Sounds like you are using rubber hose for an oil feed line. This is a less than good idea. You should be using teflon line with a proper matching fitting.

I would recommend getting one made by newline or greenline hoses. JIC fittings are the same as AN, but are made of steel and a hose from them will be rated for high heat and mutiple thousands of pounds of pressure. Just don't tell them it is for a car. Say it's for your log splitter or something... I think the last one I bought was 20-30 bucks and the fittings were preinstalled. Simple and fast.

Take a couple pics of what you're working with. There are many different types of hoses and there is a change you are using the incorrect fitting for the hose you have.

http://www.new-line.com/hose/metal/h...ivels-each-end

I think he is talking about this stuff. Idk what - size you need but the #4 is rated at 3000 psi.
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Old 12-24-2014, 04:32 AM   #9
cndracer25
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the only real difference between this stuff and ptfe is this is rated for more psi and has a larger bend radius. the teflon will kink if you try to bend to sharp where as the ptfe will not.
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Old 12-24-2014, 04:38 AM   #10
Zefy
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Quote:
Originally Posted by cndracer25 View Post
the only real difference between this stuff and ptfe is this is rated for more psi and has a larger bend radius. the teflon will kink if you try to bend to sharp where as the ptfe will not.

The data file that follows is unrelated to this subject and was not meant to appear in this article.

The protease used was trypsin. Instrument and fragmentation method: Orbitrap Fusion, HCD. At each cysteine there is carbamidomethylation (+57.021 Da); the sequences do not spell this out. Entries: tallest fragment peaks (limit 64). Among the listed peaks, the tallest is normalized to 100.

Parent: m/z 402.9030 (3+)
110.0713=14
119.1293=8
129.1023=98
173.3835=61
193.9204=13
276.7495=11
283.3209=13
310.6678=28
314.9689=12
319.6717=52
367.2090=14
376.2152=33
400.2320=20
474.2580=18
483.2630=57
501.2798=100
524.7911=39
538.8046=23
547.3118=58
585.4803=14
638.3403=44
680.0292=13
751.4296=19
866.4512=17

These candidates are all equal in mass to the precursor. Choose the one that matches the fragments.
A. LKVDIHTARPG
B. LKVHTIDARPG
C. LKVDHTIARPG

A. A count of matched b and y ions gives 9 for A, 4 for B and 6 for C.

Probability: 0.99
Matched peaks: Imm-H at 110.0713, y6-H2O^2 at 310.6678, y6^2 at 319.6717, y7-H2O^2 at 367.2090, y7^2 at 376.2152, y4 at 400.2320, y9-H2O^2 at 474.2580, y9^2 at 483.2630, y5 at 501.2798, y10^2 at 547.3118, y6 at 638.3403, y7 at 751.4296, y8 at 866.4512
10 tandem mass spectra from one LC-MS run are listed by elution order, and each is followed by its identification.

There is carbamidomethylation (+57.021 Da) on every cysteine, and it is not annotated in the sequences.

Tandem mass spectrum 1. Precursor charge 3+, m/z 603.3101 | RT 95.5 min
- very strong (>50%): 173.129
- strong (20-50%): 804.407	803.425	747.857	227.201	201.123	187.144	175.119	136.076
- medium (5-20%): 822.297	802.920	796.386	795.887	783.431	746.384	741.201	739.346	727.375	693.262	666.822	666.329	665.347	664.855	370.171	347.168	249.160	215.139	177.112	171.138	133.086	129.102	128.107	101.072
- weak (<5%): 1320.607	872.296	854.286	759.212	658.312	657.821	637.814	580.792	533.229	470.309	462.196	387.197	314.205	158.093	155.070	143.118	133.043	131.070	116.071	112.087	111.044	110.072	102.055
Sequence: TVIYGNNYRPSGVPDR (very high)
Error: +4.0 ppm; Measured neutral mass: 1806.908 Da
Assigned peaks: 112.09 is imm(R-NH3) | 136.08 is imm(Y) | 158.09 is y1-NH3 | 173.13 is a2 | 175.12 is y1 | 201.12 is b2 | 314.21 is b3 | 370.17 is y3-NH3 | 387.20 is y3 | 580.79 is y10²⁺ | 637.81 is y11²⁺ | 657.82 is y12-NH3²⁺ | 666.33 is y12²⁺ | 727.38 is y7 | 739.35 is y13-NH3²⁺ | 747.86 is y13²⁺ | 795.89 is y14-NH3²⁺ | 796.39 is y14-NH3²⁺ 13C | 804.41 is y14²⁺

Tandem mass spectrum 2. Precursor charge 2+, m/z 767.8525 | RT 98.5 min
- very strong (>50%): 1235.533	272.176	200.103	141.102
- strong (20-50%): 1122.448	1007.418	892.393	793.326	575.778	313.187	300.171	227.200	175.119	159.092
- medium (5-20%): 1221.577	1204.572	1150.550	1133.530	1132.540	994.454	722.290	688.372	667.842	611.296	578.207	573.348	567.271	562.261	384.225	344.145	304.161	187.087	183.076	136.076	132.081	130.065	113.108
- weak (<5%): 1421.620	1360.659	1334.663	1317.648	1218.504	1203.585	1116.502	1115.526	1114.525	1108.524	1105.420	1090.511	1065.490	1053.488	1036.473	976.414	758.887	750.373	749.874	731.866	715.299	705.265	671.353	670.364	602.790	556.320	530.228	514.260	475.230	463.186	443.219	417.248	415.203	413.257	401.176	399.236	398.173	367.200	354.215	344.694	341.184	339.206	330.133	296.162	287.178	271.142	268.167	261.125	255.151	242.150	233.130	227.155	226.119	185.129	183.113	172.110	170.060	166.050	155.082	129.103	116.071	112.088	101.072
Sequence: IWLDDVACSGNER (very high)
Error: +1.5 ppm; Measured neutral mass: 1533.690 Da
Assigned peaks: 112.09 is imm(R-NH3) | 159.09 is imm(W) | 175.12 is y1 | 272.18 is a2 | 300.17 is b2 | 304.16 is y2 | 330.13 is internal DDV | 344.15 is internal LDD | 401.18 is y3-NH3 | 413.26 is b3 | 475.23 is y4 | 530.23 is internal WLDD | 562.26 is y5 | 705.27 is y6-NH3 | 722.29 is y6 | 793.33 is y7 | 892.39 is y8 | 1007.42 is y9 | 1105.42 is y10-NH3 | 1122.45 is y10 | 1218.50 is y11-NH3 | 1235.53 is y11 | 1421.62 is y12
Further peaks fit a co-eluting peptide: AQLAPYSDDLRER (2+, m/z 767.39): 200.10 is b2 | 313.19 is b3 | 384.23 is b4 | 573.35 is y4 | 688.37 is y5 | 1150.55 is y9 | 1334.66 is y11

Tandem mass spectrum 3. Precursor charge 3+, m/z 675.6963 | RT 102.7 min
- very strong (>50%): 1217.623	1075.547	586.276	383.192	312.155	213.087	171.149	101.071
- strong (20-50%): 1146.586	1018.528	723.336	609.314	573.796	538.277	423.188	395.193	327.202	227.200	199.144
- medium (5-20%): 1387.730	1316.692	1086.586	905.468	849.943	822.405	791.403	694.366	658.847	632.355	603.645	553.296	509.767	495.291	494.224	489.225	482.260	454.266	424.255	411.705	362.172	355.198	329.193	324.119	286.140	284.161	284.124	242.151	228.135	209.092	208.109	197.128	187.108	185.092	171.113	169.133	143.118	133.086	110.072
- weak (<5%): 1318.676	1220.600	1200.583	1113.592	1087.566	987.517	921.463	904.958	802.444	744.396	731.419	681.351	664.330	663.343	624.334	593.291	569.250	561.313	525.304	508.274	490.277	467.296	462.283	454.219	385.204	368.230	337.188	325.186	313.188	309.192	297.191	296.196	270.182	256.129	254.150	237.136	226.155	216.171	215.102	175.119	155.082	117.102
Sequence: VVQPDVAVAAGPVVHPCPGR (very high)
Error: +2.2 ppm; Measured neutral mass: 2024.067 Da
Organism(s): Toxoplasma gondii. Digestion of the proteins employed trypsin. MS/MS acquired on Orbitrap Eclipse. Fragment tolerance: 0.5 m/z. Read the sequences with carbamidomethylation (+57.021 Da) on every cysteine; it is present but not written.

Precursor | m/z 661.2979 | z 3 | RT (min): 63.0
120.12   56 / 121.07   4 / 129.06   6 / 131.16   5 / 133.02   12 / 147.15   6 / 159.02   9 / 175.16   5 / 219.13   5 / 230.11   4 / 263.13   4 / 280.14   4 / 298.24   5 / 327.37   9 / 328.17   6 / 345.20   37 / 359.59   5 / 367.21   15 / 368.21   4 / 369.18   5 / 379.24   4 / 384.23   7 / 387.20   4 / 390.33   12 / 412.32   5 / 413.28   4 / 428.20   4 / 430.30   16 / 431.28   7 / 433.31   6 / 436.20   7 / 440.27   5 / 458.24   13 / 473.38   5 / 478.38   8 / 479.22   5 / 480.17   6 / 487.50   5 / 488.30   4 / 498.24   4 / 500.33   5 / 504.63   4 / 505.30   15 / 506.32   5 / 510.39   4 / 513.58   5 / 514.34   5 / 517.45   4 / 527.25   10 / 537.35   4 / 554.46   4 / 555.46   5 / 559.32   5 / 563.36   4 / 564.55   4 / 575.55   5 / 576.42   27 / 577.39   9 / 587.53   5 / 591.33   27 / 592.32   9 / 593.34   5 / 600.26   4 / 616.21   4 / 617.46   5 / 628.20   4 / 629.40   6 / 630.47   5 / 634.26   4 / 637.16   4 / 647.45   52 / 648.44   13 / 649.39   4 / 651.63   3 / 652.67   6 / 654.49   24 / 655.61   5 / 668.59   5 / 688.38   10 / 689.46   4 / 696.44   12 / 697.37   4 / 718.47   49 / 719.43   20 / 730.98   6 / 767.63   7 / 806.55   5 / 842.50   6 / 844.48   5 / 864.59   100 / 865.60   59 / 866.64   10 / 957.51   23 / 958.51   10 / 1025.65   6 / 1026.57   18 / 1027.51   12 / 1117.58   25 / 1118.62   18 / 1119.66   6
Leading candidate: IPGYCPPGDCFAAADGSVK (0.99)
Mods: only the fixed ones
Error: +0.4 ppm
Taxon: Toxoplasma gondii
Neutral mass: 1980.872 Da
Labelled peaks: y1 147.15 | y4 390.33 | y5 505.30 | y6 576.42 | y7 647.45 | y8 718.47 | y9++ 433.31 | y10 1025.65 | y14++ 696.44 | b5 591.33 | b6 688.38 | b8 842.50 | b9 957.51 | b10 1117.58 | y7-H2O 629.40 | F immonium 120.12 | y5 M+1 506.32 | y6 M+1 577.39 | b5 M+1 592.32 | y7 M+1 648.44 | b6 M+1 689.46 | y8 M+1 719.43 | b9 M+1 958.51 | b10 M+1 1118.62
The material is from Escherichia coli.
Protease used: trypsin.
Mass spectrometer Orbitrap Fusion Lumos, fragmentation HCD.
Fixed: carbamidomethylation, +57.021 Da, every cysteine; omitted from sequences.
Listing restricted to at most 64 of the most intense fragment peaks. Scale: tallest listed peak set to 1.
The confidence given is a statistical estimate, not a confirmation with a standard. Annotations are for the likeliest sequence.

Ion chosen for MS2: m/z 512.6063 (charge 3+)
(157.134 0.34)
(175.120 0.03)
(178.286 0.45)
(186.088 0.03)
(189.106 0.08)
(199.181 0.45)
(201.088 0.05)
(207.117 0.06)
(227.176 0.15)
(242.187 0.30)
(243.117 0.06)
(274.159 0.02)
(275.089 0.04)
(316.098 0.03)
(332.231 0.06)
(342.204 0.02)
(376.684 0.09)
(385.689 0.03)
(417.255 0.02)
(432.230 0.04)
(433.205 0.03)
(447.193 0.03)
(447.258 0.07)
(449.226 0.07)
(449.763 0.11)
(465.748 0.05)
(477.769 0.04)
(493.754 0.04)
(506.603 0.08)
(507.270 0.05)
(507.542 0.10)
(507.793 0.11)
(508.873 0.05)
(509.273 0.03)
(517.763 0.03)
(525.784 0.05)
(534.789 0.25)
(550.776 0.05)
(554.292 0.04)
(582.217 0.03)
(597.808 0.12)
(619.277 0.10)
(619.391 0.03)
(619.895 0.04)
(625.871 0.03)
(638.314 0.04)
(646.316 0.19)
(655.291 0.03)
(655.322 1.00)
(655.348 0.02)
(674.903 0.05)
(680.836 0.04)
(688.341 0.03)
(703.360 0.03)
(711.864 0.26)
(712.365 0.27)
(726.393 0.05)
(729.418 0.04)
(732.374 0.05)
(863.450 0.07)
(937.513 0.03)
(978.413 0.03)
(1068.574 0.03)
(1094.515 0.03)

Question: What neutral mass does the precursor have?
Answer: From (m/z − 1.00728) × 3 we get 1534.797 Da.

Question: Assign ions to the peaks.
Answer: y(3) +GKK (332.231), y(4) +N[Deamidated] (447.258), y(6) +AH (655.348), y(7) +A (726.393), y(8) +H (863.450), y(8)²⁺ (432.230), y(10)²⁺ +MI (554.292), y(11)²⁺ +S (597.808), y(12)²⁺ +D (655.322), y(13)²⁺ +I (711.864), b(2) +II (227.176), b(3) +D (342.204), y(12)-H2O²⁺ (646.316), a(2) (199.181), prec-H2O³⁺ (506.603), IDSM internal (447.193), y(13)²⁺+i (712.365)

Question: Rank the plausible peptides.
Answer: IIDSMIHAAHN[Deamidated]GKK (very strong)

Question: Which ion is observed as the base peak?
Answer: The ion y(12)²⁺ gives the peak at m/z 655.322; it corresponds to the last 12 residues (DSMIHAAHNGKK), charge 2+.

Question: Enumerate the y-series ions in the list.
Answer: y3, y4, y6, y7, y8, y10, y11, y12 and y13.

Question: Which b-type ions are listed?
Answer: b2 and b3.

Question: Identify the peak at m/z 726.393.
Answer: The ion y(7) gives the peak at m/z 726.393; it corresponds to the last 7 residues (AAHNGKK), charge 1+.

PTFE (Polytetrafluoroethylene) is the chemical name for teflon which is the trademarked brand name made by dupont.

What you're talking about is convolute tubing (available in almost every material) which has a better bend radius than its smooth bore counterpart. PTFE is indeed not as flexible as rubber hose, but if the hose is properly designed and installed this should never be a problem.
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Old 12-24-2014, 02:03 PM   #11
whitesoorex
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Good info here, that chart is great.

I could have gotten one made up which I have done in the past but honestly I just wanted to learn how to assemble them myself. i hate relying on other people for things, would rather learn how to do as much as possible on my own.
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Old 12-24-2014, 02:04 PM   #12
whitesoorex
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Quote:
Originally Posted by cndracer25 View Post
the only real difference between this stuff and ptfe is this is rated for more psi and has a larger bend radius. the teflon will kink if you try to bend to sharp where as the ptfe will not.
teflon IS ptfe...